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  • Women Shaping the South: Creating and Confronting Change
  • Rebecca Montgomery
Women Shaping the South: Creating and Confronting Change. Edited by Angela Boswell and Judith N. McArthur. (Columbia: University of Missouri Press, 2006. Pp. 280. Chart, index. ISBN 082621617X. $44.95, cloth.)

This collection of essays based on papers presented at the Sixth Southern Conference on Women's History provides fresh insights into how women have shaped the course of change in southern communities from the Revolutionary War to the Civil Rights Movement of the 1960s.

The first three essays highlight disparate areas in which antebellum women's influence has been overlooked and understudied. Phillip Hamilton's essay describes the importance of women's productive and managerial skills in planter households in Virginia. After the Revolution women supervised plantations while their husbands fulfilled the duties of public office, and their skill at minimizing household expenses enabled rural households to adapt to a more diversified economy after the collapse of the tobacco trade with Great Britain. An essay on Jane C. Washington, who inherited Mount Vernon upon the death of her husband in 1832, looks at her role in shaping both public culture and public history. Jean B. Lee argues that Washington set important precedents in developing practices that would allow public access to the estate while also preserving its historical and structural integrity. Another essay by Yvonne M. Pitts examines the ways in which Kentucky women challenged the gender and racial orders with wills that freed slaves or otherwise privileged blacks over white heirs. State appeals courts tended to uphold such wills because procedural law protected the right of individuals to dispose of their property as they wished. A fourth essay bridges the gap between antebellum and postbellum periods with an analysis of North Carolina women's expressions of disaffection with the Civil War. Jacqueline Glass Campbell provides convincing evidence that the complaints of at least some North Carolina women did not necessarily stem from disloyalty but rather from a concern for distributing the costs of war more equitably, and that Sherman's army only strengthened women's loyalty to the southern cause by providing a Yankee target for their frustrations.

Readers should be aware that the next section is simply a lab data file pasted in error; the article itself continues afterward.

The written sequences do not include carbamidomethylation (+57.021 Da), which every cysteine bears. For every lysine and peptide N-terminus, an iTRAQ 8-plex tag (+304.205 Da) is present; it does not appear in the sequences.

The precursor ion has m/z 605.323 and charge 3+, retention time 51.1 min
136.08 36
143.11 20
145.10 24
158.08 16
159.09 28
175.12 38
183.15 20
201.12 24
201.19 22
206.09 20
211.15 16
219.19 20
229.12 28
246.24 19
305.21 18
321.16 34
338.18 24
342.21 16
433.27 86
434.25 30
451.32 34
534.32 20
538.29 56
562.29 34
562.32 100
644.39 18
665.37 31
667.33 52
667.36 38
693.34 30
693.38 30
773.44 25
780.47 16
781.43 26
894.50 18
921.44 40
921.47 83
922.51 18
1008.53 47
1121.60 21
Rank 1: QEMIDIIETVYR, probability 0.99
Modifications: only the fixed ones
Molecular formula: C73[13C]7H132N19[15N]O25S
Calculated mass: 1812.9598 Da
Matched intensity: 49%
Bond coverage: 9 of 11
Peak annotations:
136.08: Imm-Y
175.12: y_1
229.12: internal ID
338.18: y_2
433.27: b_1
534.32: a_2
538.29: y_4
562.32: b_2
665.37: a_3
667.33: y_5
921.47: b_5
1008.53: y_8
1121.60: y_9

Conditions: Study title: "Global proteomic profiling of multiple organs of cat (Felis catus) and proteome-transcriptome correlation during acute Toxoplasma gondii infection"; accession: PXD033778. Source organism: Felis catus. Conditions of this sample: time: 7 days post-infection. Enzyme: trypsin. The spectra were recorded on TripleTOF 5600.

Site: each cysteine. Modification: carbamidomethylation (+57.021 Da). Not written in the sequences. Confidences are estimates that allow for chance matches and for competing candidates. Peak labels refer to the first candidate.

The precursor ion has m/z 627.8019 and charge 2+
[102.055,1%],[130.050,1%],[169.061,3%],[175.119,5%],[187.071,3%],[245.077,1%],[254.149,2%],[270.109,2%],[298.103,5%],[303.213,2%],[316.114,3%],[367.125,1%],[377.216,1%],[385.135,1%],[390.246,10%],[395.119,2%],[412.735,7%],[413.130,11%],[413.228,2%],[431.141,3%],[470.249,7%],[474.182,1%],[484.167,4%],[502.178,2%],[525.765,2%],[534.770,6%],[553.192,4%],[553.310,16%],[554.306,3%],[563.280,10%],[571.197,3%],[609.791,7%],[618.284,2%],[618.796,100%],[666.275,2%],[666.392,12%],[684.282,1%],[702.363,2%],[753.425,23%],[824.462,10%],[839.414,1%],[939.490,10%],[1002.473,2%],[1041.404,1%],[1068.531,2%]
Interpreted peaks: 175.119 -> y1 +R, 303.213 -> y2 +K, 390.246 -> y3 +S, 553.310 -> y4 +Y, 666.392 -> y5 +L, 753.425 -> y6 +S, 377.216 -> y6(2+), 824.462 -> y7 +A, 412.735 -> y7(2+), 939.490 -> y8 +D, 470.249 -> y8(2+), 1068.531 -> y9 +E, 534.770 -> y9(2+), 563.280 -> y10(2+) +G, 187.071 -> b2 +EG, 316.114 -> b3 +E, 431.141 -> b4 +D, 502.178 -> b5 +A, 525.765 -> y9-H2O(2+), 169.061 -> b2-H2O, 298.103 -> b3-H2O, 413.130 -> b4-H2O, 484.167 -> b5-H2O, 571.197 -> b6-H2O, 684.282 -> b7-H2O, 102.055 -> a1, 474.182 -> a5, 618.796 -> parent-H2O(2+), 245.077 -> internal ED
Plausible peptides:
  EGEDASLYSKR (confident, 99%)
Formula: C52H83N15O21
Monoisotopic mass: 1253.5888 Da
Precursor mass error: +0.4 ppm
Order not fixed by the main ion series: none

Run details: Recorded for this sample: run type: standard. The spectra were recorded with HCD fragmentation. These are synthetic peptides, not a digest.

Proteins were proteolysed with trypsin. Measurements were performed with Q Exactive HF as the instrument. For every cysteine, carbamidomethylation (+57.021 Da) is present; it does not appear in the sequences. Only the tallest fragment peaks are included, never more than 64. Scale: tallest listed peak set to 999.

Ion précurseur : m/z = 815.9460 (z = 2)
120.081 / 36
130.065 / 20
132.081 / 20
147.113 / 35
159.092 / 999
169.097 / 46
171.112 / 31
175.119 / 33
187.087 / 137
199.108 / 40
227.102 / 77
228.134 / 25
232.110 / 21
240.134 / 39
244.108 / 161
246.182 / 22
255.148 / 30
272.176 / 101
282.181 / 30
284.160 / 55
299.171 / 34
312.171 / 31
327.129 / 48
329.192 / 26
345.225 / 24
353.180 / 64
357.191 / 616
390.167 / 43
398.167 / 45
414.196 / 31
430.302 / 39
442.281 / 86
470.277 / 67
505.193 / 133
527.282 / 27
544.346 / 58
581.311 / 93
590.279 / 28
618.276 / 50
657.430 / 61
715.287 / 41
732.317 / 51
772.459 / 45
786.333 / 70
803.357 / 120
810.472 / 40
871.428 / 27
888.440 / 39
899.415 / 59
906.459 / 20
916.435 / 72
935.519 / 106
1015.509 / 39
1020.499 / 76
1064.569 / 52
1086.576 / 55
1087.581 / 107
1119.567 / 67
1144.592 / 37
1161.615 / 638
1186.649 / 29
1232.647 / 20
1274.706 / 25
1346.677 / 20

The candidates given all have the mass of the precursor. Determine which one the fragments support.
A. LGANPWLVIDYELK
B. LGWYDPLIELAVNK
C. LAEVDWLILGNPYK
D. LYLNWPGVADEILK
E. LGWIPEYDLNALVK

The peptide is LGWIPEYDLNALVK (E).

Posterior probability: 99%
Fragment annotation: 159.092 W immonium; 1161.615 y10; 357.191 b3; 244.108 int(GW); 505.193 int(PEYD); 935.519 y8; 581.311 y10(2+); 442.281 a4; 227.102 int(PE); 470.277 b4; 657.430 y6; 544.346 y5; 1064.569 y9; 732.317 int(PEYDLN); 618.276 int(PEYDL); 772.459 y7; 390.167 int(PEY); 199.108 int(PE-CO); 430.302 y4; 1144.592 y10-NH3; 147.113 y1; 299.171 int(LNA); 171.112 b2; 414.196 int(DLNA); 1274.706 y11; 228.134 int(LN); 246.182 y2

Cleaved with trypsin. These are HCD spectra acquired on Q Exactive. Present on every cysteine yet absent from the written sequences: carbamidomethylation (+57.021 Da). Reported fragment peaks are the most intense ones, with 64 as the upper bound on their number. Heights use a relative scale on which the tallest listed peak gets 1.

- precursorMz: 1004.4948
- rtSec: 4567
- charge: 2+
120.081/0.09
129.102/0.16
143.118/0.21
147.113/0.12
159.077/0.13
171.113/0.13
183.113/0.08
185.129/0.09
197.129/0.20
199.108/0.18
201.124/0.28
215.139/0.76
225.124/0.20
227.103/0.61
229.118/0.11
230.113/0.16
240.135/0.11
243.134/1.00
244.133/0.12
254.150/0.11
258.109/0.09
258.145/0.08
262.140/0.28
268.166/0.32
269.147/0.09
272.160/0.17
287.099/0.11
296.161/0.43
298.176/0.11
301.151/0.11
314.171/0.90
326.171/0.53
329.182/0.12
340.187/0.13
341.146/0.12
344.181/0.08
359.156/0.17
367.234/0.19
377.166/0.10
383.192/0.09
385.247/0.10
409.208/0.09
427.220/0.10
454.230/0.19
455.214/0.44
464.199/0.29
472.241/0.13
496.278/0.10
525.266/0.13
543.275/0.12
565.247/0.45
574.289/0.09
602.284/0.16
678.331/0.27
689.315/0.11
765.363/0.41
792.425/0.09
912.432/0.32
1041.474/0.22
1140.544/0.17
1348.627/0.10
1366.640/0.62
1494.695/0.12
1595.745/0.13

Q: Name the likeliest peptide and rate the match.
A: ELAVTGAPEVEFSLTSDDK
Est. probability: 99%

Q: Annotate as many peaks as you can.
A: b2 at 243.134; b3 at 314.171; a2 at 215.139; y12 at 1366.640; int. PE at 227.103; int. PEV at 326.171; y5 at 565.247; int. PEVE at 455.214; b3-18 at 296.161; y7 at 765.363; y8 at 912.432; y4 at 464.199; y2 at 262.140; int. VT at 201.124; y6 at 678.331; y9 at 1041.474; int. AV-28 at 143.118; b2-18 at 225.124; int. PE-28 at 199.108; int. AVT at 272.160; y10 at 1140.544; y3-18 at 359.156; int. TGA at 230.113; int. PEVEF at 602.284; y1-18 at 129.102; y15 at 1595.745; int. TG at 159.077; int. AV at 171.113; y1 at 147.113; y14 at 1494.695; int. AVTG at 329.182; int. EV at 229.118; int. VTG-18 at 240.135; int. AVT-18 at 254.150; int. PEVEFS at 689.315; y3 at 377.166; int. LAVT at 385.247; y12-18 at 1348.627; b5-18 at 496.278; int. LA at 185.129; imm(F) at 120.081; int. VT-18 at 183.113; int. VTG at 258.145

Another group of essays examines women's responses to racism and their role in shaping race relations in the South. Sarah L. Silkey's discussion of Ida B. Wells's British anti-lynching campaigns shows that Wells's success at convincing the British press to condemn the practice put pressure on southern political leaders who feared that bad publicity would discourage outside investment in their states. Several other essays provide important new analyses of interracial cooperation. Clayton McClure Brooks's study of white and black Virginia women concludes that while they had disparate motivations for their activism, they had common goals and a mutual respect that allowed them to effect important reforms in the 1910s. Similarly, a study of interracial cooperation in the St. Louis League of Women Voters in the interwar period also finds that women of both races were able to effectively coordinate their reform efforts. Priscilla Dowden-White claims that it was the league's embrace of a broad social welfare agenda that attracted black women's support even as it alienated white feminists. A similarity of interests and strategies is equally evident in Sarah Mercer-Judson's essay on black and white clubwomen in Atlanta during World War I. Organized women turned the tables on male officials by arguing that [End Page 422] working women needed to be protected from vice rather than being vilified as a threat to soldiers' sexual health. Author Claire Nee Nelson focuses on an individual activist, Louise Thompson Patterson, whose radical politics have been attributed her involvement in the Harlem Renaissance and black communist groups in New York City. Nelson effectively argues that Patterson already had been radicalized by her experiences teaching in the segregated South before she arrived in New York. The volume's final essay asks historians to rethink their approach to studying the civil rights movement. Using emotionally powerful examples of female activism in southwest Georgia, Alisa Y. Harrison makes a case for greater attention to ordinary people and ordinary lives.

This volume is a worthy...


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